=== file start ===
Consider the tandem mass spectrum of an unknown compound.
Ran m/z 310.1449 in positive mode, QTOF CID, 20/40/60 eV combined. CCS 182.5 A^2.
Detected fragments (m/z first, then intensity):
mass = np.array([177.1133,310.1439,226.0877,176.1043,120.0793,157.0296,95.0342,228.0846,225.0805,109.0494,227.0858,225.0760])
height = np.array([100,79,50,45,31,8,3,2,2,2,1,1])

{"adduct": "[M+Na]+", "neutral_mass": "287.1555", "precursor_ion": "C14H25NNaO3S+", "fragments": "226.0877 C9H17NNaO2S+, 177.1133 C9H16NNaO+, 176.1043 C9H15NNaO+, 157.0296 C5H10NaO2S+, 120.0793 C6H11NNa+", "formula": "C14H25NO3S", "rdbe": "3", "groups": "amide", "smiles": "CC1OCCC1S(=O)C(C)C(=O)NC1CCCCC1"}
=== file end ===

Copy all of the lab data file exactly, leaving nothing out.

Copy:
Consider the tandem mass spectrum of an unknown compound.
Ran m/z 310.1449 in positive mode, QTOF CID, 20/40/60 eV combined. CCS 182.5 A^2.
Detected fragments (m/z first, then intensity):
mass = np.array([177.1133,310.1439,226.0877,176.1043,120.0793,157.0296,95.0342,228.0846,225.0805,109.0494,227.0858,225.0760])
height = np.array([100,79,50,45,31,8,3,2,2,2,1,1])

{"adduct": "[M+Na]+", "neutral_mass": "287.1555", "precursor_ion": "C14H25NNaO3S+", "fragments": "226.0877 C9H17NNaO2S+, 177.1133 C9H16NNaO+, 176.1043 C9H15NNaO+, 157.0296 C5H10NaO2S+, 120.0793 C6H11NNa+", "formula": "C14H25NO3S", "rdbe": "3", "groups": "amide", "smiles": "CC1OCCC1S(=O)C(C)C(=O)NC1CCCCC1"}